Related Legislation, Strategies, Policies and Agencies


The land transport framework in New Zealand is governed by a relatively complex set of legislative provisions.



The following have some influence over planning or resource management outcomes:

Resource Management Act 1991 (RMA)

There are several sections under the RMA that are directly or indirectly applicable to land transport. Regional councils, for instance, have a specific responsibility to strategically integrate infrastructure with land use through objectives, policies and methods (s30(1)(gb)). Regional and district plans have to give effect to RPSs (ss67(3)(c) and 75(3)(c)).

Land Transport Management Act 2003 (LTMA)

The LTMA came into force in November 2003 and was significantly amended in 2013. The purpose of the LTMA (s3) is to "contribute to an effective, efficient, and safe land transport system in the public interest.” .

To contribute to that purpose, the LTMA:

  • requires social and environmental responsibility in land transport funding, planning and management
  • improves long-term planning and investment in land transport, through streamlined decision making criteria (effective, efficient, and safe)
  • requires the NZTA to ensure value for money
  • streamlines consultation requirements
  • enables new roads to be built on a tolled or concession agreement basis or on a basis involving a combination of those methods.
  • enables the NZTA to borrow against National Land Transport Fund revenue to fund future projects
  • embeds the Public Transport Operating Model into legislation

The Act amended the Local Government Act 1974, the Transit New Zealand Act 1989, and the Land Transport Act 1998, and repeals the Auckland Transport Board Act 1928. The 2013 amendments to the Act repealed the Public Transport Management Act 2008.

Land Transport Management Amendment Act 2008

Established the New Zealand Transport Agency (NZTA) created by merging Transit New Zealand and Land Transport New Zealand.

Land Transport Act 1998 (LTA)

The LTA provides for the regulation of transport in New Zealand.

Government Roading Powers Act 1989

This Act defines the functions and powers of the NZTA and local authorities in relation to motorways and state highways, including the ability to declare and manage access to limited access roads.

Local Government Act 2002 (LGA)

The LGA defines the purpose, roles and responsibilities of local government. It provides a framework and powers for local authorities to determine the activities they undertake and the manner in which they undertake them.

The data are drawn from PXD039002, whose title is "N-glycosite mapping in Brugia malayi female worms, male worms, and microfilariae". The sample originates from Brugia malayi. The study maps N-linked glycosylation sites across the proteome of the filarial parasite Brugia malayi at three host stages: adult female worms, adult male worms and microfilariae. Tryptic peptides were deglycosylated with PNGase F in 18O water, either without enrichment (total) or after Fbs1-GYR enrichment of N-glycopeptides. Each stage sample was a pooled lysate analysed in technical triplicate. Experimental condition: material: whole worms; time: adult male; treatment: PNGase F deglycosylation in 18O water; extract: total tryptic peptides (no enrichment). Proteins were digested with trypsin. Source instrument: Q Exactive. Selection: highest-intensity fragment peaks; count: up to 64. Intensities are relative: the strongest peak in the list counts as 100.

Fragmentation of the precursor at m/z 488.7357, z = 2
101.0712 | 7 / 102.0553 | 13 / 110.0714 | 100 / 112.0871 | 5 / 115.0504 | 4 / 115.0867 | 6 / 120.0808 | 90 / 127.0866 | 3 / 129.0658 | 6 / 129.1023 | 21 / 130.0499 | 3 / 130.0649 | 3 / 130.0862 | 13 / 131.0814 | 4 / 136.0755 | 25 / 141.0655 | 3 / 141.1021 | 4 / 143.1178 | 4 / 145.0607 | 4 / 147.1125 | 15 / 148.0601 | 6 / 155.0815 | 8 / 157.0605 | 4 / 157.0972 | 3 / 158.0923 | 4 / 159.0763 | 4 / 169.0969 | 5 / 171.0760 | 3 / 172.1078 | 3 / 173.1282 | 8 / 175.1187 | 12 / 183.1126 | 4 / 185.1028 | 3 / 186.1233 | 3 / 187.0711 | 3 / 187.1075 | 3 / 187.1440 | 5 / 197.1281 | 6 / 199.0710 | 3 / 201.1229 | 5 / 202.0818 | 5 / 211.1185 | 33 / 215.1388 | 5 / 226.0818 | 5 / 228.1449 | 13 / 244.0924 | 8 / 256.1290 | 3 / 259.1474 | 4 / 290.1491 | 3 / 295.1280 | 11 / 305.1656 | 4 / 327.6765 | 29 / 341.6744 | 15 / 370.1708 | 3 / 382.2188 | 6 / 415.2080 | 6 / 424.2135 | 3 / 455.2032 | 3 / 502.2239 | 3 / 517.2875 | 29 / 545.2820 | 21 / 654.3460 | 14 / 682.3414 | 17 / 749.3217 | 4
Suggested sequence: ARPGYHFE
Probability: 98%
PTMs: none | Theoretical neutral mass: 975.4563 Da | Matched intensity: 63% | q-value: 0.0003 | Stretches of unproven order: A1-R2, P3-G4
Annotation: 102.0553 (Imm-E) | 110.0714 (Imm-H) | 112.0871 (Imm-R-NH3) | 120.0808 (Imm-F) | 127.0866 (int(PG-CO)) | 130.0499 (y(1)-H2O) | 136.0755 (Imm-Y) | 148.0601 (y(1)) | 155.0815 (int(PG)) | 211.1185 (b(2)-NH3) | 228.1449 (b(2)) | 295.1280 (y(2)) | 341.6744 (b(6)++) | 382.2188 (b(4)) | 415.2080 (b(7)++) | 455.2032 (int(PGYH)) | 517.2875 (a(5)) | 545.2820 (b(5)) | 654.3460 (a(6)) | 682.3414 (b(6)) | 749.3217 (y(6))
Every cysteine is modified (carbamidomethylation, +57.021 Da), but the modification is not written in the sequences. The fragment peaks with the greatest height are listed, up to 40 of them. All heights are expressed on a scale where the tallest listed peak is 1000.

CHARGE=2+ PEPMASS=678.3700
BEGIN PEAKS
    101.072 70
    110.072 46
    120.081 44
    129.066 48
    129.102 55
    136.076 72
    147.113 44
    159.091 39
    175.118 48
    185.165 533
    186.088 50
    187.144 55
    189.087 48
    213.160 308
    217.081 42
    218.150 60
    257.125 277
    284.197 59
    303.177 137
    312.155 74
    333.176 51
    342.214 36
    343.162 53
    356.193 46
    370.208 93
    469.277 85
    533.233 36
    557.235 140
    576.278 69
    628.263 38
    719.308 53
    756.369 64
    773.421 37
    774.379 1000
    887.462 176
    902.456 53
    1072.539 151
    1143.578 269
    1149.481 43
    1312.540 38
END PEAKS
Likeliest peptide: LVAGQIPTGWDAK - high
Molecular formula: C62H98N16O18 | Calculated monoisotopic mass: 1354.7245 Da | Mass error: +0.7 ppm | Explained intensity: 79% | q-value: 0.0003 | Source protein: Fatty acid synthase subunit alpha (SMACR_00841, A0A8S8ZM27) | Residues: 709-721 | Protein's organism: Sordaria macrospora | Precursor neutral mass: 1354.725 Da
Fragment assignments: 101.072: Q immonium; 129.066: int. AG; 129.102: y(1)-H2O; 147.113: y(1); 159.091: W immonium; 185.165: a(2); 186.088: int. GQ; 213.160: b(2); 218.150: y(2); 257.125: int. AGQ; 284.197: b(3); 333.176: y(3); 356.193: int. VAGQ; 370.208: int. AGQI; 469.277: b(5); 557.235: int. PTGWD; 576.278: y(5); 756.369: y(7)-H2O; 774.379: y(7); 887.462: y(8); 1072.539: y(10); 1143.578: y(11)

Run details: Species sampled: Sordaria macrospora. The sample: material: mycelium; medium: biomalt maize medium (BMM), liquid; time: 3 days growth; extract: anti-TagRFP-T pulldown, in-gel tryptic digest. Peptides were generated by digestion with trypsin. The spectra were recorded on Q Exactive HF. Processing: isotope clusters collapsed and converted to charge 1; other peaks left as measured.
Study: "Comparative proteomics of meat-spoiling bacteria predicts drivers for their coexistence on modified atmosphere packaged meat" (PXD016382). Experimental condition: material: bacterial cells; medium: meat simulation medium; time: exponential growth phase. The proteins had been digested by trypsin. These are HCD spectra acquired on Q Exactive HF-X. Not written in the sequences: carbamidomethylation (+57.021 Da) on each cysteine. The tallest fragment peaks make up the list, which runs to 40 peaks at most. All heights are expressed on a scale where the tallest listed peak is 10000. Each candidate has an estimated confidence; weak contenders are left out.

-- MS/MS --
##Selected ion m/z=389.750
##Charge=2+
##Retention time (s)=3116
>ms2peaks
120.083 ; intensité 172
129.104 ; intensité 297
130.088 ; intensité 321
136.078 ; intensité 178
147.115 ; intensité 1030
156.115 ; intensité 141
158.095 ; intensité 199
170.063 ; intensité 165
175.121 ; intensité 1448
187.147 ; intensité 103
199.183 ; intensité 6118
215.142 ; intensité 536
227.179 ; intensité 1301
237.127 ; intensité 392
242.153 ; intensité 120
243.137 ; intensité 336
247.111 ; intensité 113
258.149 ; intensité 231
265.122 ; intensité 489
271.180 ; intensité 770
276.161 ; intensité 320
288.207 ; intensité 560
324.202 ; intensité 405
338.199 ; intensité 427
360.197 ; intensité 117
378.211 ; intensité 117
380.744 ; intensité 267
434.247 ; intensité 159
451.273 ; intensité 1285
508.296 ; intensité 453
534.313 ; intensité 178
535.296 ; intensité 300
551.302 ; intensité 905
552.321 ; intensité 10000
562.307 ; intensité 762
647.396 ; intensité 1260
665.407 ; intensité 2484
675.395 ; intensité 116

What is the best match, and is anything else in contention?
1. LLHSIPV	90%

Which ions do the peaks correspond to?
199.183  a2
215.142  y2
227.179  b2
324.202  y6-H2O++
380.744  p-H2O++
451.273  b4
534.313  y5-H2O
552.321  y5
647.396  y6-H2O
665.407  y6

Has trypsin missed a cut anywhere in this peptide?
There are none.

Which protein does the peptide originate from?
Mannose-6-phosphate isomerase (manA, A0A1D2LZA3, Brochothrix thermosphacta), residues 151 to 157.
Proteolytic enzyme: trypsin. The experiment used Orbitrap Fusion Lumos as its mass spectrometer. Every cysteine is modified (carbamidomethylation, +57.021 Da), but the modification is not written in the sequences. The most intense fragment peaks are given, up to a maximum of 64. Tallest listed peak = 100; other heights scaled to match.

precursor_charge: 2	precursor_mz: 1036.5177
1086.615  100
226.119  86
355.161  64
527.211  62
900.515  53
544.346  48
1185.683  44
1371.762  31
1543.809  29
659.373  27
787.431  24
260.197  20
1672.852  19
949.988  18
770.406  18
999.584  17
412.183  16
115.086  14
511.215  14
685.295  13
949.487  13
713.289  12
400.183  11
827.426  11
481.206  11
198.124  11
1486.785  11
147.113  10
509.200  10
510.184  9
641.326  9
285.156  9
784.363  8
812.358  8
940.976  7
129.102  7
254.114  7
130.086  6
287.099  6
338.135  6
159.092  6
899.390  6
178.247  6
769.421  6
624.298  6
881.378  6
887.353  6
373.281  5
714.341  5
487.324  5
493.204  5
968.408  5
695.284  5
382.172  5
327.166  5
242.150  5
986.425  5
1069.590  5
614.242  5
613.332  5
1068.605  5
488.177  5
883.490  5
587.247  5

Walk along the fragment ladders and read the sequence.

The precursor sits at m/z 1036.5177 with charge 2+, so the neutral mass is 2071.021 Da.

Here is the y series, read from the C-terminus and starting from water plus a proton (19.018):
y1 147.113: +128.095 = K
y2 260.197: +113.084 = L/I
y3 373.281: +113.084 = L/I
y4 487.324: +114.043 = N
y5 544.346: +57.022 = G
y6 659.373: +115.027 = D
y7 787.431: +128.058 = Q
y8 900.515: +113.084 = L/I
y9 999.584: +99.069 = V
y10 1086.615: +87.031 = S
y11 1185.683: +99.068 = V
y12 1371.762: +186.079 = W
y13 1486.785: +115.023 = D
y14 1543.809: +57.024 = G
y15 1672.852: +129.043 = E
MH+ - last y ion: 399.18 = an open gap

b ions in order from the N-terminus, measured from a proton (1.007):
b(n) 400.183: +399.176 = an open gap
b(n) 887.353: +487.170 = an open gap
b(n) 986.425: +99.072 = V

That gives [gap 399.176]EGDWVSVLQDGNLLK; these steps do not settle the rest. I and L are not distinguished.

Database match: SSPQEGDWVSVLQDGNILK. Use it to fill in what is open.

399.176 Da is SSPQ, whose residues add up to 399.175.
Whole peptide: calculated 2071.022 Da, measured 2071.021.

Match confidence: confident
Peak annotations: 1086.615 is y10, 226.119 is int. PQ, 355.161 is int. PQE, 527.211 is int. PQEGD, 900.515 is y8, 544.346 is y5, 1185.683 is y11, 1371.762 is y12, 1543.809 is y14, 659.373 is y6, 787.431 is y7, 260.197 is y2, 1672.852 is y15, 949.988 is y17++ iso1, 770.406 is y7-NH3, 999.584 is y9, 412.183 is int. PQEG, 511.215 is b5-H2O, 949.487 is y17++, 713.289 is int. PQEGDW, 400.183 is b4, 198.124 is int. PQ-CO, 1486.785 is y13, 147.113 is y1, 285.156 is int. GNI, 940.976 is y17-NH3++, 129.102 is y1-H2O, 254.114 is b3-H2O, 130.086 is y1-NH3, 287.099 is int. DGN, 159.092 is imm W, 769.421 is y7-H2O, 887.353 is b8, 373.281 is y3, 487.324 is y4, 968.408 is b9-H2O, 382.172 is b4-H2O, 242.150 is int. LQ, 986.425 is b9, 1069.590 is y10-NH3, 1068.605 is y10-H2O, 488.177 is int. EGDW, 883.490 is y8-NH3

In relation to land transport relevant components include:

  • the requirement that councils prepare a Long Term Plan including provisions for transport infrastructure and funding
  • the ability to prepare urban growth strategies
  • the ability to make bylaws
  • the ability to require developer contributions as opposed to financial contributions under the RMA
  • a process to stop legal roads under the 10th schedule of the LGA 1974.

Territorial authorities are also required to consult with the community about proposed programmes and projects.

Other related legislation

Historic Places Act 1993 - Obtaining an authority from the New Zealand Historic Places Trust to destroy or modify archaeological sites is often necessary prior to the construction of new transport infrastructure.

Reserves Act 1977 - Consents under the Reserve Act may also be necessary where land that is gazetted for a reserve is required for transport infrastructure purposes.

Strategies and policies

If land transport is to be addressed in an integrated way it is important to consider, in conjunction with other legislation, any relevant strategies or policies that have been developed by national agencies.

The Land Transport Management Amendment Act 2013 changed the planning framework for national and regional land transport plans, programmes and policies. The five former national and regional transport planning documents have been combined into three main documents:

  • Government policy statement on land transport
  • Regional transport plans
  • National land transport programme.

At a national level:

  • the Government Policy Statement on Land Transport will set out central government’s outcomes, objectives and impacts for the land transport sector for at least 10 years
  • the Statement is to be issued by the Minister of Transport at least once every six years. It will contain the Crown’s Land Transport Investment Strategy, which will be reviewed at least once every three years
  • the national land transport programme contains all the land transport activities, such as public transport services and infrastructure and road construction and maintenance, expected to receive funding from the NZTA. NZTA is responsible for allocating funding to land transport.

At a regional level:

  • the Regional Land Transport Plan will set objectives, policies and interventions for at least 10 years
  • the plan will be issued every six years, and reviewed every three years.

These arrangements are intended to allow transport planning to better integrate higher-level strategic planning with lower-level tactical planning, and will reduce the amount of time regions spend in consultation over minor activities. The changes also enable Regional Land Transport Plans to have an outlook for a timeframe suited to their region. For more information on the changes see the Ministry of Transport website.